A group of Russian geneticists studied the Drosophila melanogaster, also called “fruit fly,” a model organism widely used in the research world as its genome is very well known and contains genes related to 40% of human diseases.
Moreover other characteristics, like the duration of the life of only a couple of months and the fact that this insect has two sexes, unlike other creatures like the nematodes, push more and more the researchers to use them during the experiments in order then to make correlations with the human beings. It is also the case of this study, published in Scientific Reports, which analyzed the genetic activity of the fruit fly to better understand the biology underlying the aging of its longevity.
Specifically, they used a Drosophila strain bred with the partially suppressed E (z) gene. It is a gene that influences the activity of other genes. The flies with this mutated gene show a considerably longer lifespan than the others and present greater resistance to adverse environmental conditions.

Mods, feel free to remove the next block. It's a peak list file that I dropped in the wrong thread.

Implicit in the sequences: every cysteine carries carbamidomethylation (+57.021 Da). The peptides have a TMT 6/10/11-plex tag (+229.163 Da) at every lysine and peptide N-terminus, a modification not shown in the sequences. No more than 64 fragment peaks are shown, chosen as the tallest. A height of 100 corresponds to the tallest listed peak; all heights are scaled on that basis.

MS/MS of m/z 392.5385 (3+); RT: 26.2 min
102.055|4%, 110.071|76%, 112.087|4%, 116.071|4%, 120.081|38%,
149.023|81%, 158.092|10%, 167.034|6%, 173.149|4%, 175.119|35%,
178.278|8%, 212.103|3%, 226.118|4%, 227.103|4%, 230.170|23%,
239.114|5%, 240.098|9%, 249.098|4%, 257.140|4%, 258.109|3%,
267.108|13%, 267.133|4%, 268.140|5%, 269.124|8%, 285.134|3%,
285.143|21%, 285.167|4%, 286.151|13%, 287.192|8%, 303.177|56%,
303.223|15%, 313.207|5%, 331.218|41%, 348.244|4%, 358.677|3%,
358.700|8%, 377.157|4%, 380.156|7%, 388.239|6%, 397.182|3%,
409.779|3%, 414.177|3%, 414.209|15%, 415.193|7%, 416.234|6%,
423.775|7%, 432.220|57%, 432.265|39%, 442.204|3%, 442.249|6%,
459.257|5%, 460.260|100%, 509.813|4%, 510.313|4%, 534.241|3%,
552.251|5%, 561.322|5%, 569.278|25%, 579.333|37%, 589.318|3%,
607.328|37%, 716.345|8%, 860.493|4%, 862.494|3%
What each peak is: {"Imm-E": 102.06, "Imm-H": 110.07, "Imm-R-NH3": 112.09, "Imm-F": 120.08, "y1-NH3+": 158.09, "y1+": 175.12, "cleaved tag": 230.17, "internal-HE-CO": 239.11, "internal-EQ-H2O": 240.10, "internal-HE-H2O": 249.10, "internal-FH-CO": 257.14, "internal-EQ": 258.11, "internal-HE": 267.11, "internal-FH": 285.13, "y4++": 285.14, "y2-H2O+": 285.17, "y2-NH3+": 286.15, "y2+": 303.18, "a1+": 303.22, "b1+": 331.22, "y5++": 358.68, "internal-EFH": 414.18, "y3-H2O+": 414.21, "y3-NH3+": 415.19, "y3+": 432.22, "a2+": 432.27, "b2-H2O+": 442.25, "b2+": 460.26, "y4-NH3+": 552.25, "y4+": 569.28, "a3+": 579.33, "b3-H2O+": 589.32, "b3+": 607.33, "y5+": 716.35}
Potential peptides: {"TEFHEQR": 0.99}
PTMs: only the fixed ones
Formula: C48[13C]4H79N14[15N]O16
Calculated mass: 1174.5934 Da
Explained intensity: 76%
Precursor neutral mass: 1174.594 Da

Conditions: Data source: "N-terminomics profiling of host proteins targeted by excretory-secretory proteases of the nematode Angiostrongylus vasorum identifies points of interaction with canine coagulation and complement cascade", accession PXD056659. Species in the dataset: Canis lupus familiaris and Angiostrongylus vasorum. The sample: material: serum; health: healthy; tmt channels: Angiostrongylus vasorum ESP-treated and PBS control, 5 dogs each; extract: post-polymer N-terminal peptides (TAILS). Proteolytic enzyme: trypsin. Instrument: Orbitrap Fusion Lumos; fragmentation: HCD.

The researchers not only confirmed the positive effect of this mutation that allows fruit flies to extend their lives by 22-23% but they also discovered a positive effect on fertility as Alexey Moskalev, one of the authors of the study, explains: “It is known that in Drosophila, the extension of lifespan induced by mutation is often associated with reduced reproduction. But in our case, we have seen an increase in mutant female fertility in all age groups.”
They then discovered 239 genes involved in the mutation as well as in the midge’s metabolism as the scientist himself explains: “We found that the mutation triggers a global alteration of metabolism. It affects carbohydrate metabolism, lipid metabolism and nucleotide metabolism, as well as the activity of the immune response genes and protein synthesis.”
Important information that could be useful for further research regarding the extension of the life of these flies and in general concerns aging and metabolism linked to human longevity.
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